Another project you were involved in, The Act of Killing, is an interesting point of comparison to Night Will Fall. What is the relationship between The Act of Killing, The Look of Silence and Night Will Fall?
The Act of Killing and The Look of Silence have a skill of being able to put across the horror of genocide without seeing a single dead body.
[The two films, for which Singer is an executive producer, document the Indonesian genocide of 1965-1966 through the performance of memories of perpetrators and victims] It is done purely through description, memory and re-enactment, and the harrowing story of a young man trying to trace his brother in The Look Of Silence.
It gives us a chance to really understand and sense the horror of a genocide that many people donâ€™t know about. None of us can remember their stories, stories from another culture; it is a relatively hidden bit of history.
Night Will Fall is almost a polar opposite of this â€“ the shock of the imagery is important, important in order to put across the whole madness of genocide and how to get to grips with it that way round.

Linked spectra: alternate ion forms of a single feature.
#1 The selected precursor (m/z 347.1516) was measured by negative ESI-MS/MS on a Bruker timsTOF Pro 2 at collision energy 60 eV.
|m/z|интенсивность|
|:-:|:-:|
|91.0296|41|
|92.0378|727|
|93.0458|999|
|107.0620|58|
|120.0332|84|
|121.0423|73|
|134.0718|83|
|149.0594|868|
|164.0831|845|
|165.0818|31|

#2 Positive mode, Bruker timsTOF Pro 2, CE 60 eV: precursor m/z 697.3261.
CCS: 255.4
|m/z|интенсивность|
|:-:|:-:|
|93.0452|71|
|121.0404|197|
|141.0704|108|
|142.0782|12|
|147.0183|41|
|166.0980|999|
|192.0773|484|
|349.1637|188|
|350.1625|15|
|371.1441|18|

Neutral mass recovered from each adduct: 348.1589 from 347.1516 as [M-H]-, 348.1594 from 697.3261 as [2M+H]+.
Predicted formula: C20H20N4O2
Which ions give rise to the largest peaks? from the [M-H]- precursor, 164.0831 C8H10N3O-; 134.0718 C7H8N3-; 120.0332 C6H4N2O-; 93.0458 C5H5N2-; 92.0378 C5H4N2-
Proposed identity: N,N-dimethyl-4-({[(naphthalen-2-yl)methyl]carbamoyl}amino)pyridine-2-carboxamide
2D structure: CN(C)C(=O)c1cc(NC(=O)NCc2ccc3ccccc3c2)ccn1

I donâ€™t think there is a right or wrong but it is an interesting and contesting debate. I couldnâ€™t have made Night Will Fall in the way that The Act Of Killing was made. Stylistically it is a different approach. The Act Of Killing doesnâ€™t mean that people should always approach genocide without real imagery.
You previously said that The Act Of Killing was the most haunting experience of your career in cinema.Â Did you find Night Will Fall more difficult because of how close it was to home or because of the material that you were using?
I donâ€™t think it was how close to home it was but perhaps there is an element of it. I found the The Act Of Killing chilling in a slightly different way.
I found myself appalled from a Western liberal upbringing â€“ that people could find perpetrating as thrilling as they did in that film.It seemed incomprehensible.